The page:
Indoor Radon Survey in Greenland and Dose Assessment

21 Pages Posted: 22 Feb 2022

See all articles by Violeta Hansen

Violeta Hansen

affiliation not provided to SSRN

Dorthe Petersen

affiliation not provided to SSRN

Jens Søgaard-Hansen

affiliation not provided to SSRN

Frank Farsø Rigét

affiliation not provided to SSRN

Anders Mosbech

affiliation not provided to SSRN

Daniel Spelling Clausen

affiliation not provided to SSRN

Gert Mulvad

affiliation not provided to SSRN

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Abstract

Indoor radon and its decay products are the primary sources of the population's exposure to background ionizing radiation. Radon itself contributes relatively little to the annual effective dose to the lung while its decay products are one of the leading causes of lung cancer, with higher lung cancer risk for smokers due to radon decay products and cigarette smoking synergistic effects.A total of 459 year-long radon measurements in 257 detached and semi-detached residential homes in southwest and south Greenland were carried out, and a dose assessment for adults was performed. The annual average of indoor radon was 10.5 ± 0.2 Bq m-3 in Nuuk, 139.0 ± 1.0 Bq m-3 in Narsaq, and 42.1 ± 0.7 Bq m-3 in Qaqortoq. An average indoor radon concentration of 79.0 Bq m-3 was estimated for adult, person-weighted living in south Greenland. The higher indoor radon concentrations observed in Narsaq than in Qaqortoq and Nuuk towns reflect the underlying geology. Narsaq town is located approximately 7 km from the Kvanefjeld deposit, a low-grade uranium occurrence. Our results also show a positive correlation between indoor radon concentrations and house characteristics. The contribution of indoor radon to the annual effective dose to an average adult was 0.5 mSv in Nuuk, 6.5 mSv in Narsaq, 2.0 mSv in Qaqortoq, and 4.0 mSv for south Greenland adult person weighted. The estimated annual average effective dose to adults in Narsaq is higher than the world's average annual effective dose of 1.3 mSv due to inhalation of indoor radon. Cost-efficient mitigation methods exist to prevent radon entry into new buildings and reduce radon in existing buildings.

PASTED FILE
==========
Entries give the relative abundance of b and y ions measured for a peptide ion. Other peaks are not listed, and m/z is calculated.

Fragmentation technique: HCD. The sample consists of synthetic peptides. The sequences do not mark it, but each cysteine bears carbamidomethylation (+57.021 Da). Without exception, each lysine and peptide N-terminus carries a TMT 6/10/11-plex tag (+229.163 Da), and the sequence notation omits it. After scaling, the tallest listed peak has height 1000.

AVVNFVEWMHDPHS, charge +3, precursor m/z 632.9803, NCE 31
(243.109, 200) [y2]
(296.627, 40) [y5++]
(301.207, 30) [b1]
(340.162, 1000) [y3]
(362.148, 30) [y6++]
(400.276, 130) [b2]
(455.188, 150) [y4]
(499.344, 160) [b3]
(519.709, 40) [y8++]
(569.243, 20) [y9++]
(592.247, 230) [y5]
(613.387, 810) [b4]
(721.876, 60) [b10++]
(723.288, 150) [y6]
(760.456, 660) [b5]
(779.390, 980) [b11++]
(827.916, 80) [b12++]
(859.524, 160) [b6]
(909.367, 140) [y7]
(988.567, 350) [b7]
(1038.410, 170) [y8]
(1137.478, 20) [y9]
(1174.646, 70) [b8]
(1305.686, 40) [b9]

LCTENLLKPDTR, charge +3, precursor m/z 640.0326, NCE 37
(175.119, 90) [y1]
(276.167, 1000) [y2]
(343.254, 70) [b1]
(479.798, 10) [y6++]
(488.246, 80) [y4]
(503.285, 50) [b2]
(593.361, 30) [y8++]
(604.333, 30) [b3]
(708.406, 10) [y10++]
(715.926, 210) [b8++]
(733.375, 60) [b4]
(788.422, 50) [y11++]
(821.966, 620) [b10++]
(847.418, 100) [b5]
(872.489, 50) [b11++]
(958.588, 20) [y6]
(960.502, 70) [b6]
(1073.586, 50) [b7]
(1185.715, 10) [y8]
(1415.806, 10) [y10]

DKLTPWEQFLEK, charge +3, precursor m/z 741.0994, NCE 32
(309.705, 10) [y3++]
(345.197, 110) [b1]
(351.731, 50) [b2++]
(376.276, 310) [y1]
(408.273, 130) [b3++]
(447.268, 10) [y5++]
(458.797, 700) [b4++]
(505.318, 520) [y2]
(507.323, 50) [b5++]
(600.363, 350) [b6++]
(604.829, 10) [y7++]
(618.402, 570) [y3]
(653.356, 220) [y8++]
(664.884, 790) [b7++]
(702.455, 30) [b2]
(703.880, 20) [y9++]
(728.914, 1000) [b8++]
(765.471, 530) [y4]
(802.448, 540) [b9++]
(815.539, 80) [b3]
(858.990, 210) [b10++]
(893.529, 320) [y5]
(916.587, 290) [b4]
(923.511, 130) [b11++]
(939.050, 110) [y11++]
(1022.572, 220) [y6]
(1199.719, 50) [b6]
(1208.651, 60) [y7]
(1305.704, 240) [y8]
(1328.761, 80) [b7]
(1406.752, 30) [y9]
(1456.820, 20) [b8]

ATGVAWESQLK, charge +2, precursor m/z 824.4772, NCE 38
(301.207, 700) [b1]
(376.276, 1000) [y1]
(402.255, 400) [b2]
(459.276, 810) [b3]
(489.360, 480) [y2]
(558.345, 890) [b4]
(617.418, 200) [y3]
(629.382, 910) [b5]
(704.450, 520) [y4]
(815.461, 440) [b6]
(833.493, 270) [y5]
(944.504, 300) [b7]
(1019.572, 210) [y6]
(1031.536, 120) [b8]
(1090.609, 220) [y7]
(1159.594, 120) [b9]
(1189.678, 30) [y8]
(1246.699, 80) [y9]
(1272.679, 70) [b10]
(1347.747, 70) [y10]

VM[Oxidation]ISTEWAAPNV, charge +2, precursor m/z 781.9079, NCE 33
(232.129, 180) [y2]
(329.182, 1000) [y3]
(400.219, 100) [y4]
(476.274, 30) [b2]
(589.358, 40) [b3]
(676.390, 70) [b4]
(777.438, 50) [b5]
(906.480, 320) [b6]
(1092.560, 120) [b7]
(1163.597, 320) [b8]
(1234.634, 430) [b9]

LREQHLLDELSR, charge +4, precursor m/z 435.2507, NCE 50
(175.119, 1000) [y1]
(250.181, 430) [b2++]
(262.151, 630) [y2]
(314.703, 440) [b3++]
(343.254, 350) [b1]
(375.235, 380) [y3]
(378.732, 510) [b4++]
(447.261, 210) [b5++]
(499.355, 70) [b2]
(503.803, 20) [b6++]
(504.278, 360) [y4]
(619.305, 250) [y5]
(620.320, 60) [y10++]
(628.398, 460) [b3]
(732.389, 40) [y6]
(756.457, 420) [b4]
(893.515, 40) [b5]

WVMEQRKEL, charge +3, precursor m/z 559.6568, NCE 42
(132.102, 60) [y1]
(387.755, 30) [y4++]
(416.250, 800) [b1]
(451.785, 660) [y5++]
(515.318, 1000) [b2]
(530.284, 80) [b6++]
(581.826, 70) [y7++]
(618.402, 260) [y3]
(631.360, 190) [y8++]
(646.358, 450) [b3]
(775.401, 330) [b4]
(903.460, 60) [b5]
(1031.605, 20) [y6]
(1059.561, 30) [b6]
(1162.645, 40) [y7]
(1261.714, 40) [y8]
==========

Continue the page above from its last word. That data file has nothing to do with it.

Keywords: natural radioactivity, 222Rn, decay products, inhalation dose, Arctic, house metrics

Suggested Citation

Hansen, Violeta and Petersen, Dorthe and Søgaard-Hansen, Jens and Rigét, Frank Farsø and Mosbech, Anders and Clausen, Daniel Spelling and Mulvad, Gert, Indoor Radon Survey in Greenland and Dose Assessment. Available at SSRN: https://ssrn.com/abstract=4039712 or http://dx.doi.org/10.2139/ssrn.4039712

Violeta Hansen (Contact Author)

affiliation not provided to SSRN ( email )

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Dorthe Petersen

affiliation not provided to SSRN ( email )

No Address Available

Jens Søgaard-Hansen

affiliation not provided to SSRN ( email )

No Address Available

Frank Farsø Rigét

affiliation not provided to SSRN ( email )

No Address Available

Anders Mosbech

affiliation not provided to SSRN ( email )

No Address Available

Daniel Spelling Clausen

affiliation not provided to SSRN ( email )

No Address Available

Gert Mulvad

affiliation not provided to SSRN ( email )

No Address Available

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